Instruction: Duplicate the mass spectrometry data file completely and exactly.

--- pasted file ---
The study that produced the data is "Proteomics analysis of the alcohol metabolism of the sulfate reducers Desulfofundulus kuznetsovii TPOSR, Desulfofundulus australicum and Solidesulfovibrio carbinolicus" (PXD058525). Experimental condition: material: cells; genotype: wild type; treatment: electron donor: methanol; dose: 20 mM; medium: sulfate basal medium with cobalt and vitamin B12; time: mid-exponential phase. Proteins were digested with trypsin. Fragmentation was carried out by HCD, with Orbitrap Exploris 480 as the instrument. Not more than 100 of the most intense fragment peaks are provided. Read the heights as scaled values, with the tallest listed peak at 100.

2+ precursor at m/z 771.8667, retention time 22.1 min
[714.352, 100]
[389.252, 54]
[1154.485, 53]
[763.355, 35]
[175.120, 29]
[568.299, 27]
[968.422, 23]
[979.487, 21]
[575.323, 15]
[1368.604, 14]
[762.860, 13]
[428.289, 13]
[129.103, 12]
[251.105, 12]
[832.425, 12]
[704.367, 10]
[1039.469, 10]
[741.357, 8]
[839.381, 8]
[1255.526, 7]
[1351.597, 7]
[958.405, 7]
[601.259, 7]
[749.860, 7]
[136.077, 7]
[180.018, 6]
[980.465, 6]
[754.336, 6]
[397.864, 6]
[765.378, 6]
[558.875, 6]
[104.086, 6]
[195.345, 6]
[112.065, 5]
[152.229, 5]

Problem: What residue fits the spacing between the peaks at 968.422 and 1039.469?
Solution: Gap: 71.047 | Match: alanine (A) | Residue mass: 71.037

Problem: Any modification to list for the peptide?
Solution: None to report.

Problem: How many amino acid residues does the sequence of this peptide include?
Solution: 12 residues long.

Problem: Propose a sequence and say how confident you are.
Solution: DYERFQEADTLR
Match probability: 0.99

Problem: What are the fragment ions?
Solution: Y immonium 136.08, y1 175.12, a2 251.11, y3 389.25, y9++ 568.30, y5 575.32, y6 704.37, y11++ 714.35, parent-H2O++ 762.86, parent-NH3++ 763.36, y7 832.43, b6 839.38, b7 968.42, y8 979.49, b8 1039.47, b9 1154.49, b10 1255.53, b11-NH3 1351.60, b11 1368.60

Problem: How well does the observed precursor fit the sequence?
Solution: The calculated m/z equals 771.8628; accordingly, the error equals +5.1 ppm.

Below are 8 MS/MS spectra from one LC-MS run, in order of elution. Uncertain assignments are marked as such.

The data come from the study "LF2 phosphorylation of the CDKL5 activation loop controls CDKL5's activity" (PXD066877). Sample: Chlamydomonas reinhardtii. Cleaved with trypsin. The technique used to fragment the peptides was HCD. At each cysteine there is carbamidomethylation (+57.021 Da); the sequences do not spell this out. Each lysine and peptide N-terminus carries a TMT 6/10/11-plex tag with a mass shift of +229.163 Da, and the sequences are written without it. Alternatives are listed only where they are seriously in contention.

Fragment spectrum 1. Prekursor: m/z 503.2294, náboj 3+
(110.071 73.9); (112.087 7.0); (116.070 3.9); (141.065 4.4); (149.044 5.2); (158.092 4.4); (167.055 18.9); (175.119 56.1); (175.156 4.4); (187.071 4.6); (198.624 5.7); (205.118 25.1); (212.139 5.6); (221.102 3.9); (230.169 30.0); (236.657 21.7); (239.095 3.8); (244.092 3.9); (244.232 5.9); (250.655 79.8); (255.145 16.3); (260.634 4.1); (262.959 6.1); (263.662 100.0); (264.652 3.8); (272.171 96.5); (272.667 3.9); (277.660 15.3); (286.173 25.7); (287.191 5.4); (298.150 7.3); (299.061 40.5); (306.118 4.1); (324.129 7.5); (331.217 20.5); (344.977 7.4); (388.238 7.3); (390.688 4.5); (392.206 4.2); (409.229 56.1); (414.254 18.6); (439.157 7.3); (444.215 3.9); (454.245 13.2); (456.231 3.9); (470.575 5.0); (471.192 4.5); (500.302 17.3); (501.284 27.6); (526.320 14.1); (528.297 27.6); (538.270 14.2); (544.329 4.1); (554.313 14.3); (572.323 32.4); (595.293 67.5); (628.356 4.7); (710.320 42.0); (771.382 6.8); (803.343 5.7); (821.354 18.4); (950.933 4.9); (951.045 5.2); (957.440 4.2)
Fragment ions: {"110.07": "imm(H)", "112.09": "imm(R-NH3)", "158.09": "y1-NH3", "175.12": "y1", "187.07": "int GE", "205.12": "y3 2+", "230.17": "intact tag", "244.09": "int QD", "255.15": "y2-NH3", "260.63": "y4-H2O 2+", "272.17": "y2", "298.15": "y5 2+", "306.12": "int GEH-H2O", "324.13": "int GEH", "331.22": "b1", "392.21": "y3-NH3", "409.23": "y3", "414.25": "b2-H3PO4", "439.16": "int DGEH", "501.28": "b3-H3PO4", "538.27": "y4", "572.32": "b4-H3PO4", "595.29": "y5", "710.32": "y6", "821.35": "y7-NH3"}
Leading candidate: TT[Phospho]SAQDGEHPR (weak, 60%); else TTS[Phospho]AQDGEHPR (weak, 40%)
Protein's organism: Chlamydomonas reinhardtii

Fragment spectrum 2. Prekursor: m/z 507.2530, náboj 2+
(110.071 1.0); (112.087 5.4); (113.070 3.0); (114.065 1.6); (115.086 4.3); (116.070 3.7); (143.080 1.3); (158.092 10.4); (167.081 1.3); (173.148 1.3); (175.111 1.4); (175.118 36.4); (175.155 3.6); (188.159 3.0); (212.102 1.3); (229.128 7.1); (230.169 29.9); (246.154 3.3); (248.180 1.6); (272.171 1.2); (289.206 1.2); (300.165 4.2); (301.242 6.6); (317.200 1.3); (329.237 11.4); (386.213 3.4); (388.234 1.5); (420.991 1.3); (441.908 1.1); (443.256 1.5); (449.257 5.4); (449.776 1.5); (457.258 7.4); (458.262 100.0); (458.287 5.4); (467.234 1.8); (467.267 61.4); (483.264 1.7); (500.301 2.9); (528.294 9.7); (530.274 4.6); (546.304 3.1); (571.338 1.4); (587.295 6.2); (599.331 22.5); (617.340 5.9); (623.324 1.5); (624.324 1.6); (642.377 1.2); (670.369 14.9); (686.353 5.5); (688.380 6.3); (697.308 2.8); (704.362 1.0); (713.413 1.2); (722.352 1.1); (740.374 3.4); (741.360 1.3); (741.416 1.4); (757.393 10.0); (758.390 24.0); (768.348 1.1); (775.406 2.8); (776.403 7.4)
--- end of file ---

The study that produced the data is "Proteomics analysis of the alcohol metabolism of the sulfate reducers Desulfofundulus kuznetsovii TPOSR, Desulfofundulus australicum and Solidesulfovibrio carbinolicus" (PXD058525). Experimental condition: material: cells; genotype: wild type; treatment: electron donor: methanol; dose: 20 mM; medium: sulfate basal medium with cobalt and vitamin B12; time: mid-exponential phase. Proteins were digested with trypsin. Fragmentation was carried out by HCD, with Orbitrap Exploris 480 as the instrument. Not more than 100 of the most intense fragment peaks are provided. Read the heights as scaled values, with the tallest listed peak at 100.

2+ precursor at m/z 771.8667, retention time 22.1 min
[714.352, 100]
[389.252, 54]
[1154.485, 53]
[763.355, 35]
[175.120, 29]
[568.299, 27]
[968.422, 23]
[979.487, 21]
[575.323, 15]
[1368.604, 14]
[762.860, 13]
[428.289, 13]
[129.103, 12]
[251.105, 12]
[832.425, 12]
[704.367, 10]
[1039.469, 10]
[741.357, 8]
[839.381, 8]
[1255.526, 7]
[1351.597, 7]
[958.405, 7]
[601.259, 7]
[749.860, 7]
[136.077, 7]
[180.018, 6]
[980.465, 6]
[754.336, 6]
[397.864, 6]
[765.378, 6]
[558.875, 6]
[104.086, 6]
[195.345, 6]
[112.065, 5]
[152.229, 5]

Problem: What residue fits the spacing between the peaks at 968.422 and 1039.469?
Solution: Gap: 71.047 | Match: alanine (A) | Residue mass: 71.037

Problem: Any modification to list for the peptide?
Solution: None to report.

Problem: How many amino acid residues does the sequence of this peptide include?
Solution: 12 residues long.

Problem: Propose a sequence and say how confident you are.
Solution: DYERFQEADTLR
Match probability: 0.99

Problem: What are the fragment ions?
Solution: Y immonium 136.08, y1 175.12, a2 251.11, y3 389.25, y9++ 568.30, y5 575.32, y6 704.37, y11++ 714.35, parent-H2O++ 762.86, parent-NH3++ 763.36, y7 832.43, b6 839.38, b7 968.42, y8 979.49, b8 1039.47, b9 1154.49, b10 1255.53, b11-NH3 1351.60, b11 1368.60

Problem: How well does the observed precursor fit the sequence?
Solution: The calculated m/z equals 771.8628; accordingly, the error equals +5.1 ppm.

Below are 8 MS/MS spectra from one LC-MS run, in order of elution. Uncertain assignments are marked as such.

The data come from the study "LF2 phosphorylation of the CDKL5 activation loop controls CDKL5's activity" (PXD066877). Sample: Chlamydomonas reinhardtii. Cleaved with trypsin. The technique used to fragment the peptides was HCD. At each cysteine there is carbamidomethylation (+57.021 Da); the sequences do not spell this out. Each lysine and peptide N-terminus carries a TMT 6/10/11-plex tag with a mass shift of +229.163 Da, and the sequences are written without it. Alternatives are listed only where they are seriously in contention.

Fragment spectrum 1. Prekursor: m/z 503.2294, náboj 3+
(110.071 73.9); (112.087 7.0); (116.070 3.9); (141.065 4.4); (149.044 5.2); (158.092 4.4); (167.055 18.9); (175.119 56.1); (175.156 4.4); (187.071 4.6); (198.624 5.7); (205.118 25.1); (212.139 5.6); (221.102 3.9); (230.169 30.0); (236.657 21.7); (239.095 3.8); (244.092 3.9); (244.232 5.9); (250.655 79.8); (255.145 16.3); (260.634 4.1); (262.959 6.1); (263.662 100.0); (264.652 3.8); (272.171 96.5); (272.667 3.9); (277.660 15.3); (286.173 25.7); (287.191 5.4); (298.150 7.3); (299.061 40.5); (306.118 4.1); (324.129 7.5); (331.217 20.5); (344.977 7.4); (388.238 7.3); (390.688 4.5); (392.206 4.2); (409.229 56.1); (414.254 18.6); (439.157 7.3); (444.215 3.9); (454.245 13.2); (456.231 3.9); (470.575 5.0); (471.192 4.5); (500.302 17.3); (501.284 27.6); (526.320 14.1); (528.297 27.6); (538.270 14.2); (544.329 4.1); (554.313 14.3); (572.323 32.4); (595.293 67.5); (628.356 4.7); (710.320 42.0); (771.382 6.8); (803.343 5.7); (821.354 18.4); (950.933 4.9); (951.045 5.2); (957.440 4.2)
Fragment ions: {"110.07": "imm(H)", "112.09": "imm(R-NH3)", "158.09": "y1-NH3", "175.12": "y1", "187.07": "int GE", "205.12": "y3 2+", "230.17": "intact tag", "244.09": "int QD", "255.15": "y2-NH3", "260.63": "y4-H2O 2+", "272.17": "y2", "298.15": "y5 2+", "306.12": "int GEH-H2O", "324.13": "int GEH", "331.22": "b1", "392.21": "y3-NH3", "409.23": "y3", "414.25": "b2-H3PO4", "439.16": "int DGEH", "501.28": "b3-H3PO4", "538.27": "y4", "572.32": "b4-H3PO4", "595.29": "y5", "710.32": "y6", "821.35": "y7-NH3"}
Leading candidate: TT[Phospho]SAQDGEHPR (weak, 60%); else TTS[Phospho]AQDGEHPR (weak, 40%)
Protein's organism: Chlamydomonas reinhardtii

Fragment spectrum 2. Prekursor: m/z 507.2530, náboj 2+
(110.071 1.0); (112.087 5.4); (113.070 3.0); (114.065 1.6); (115.086 4.3); (116.070 3.7); (143.080 1.3); (158.092 10.4); (167.081 1.3); (173.148 1.3); (175.111 1.4); (175.118 36.4); (175.155 3.6); (188.159 3.0); (212.102 1.3); (229.128 7.1); (230.169 29.9); (246.154 3.3); (248.180 1.6); (272.171 1.2); (289.206 1.2); (300.165 4.2); (301.242 6.6); (317.200 1.3); (329.237 11.4); (386.213 3.4); (388.234 1.5); (420.991 1.3); (441.908 1.1); (443.256 1.5); (449.257 5.4); (449.776 1.5); (457.258 7.4); (458.262 100.0); (458.287 5.4); (467.234 1.8); (467.267 61.4); (483.264 1.7); (500.301 2.9); (528.294 9.7); (530.274 4.6); (546.304 3.1); (571.338 1.4); (587.295 6.2); (599.331 22.5); (617.340 5.9); (623.324 1.5); (624.324 1.6); (642.377 1.2); (670.369 14.9); (686.353 5.5); (688.380 6.3); (697.308 2.8); (704.362 1.0); (713.413 1.2); (722.352 1.1); (740.374 3.4); (741.360 1.3); (741.416 1.4); (757.393 10.0); (758.390 24.0); (768.348 1.1); (775.406 2.8); (776.403 7.4)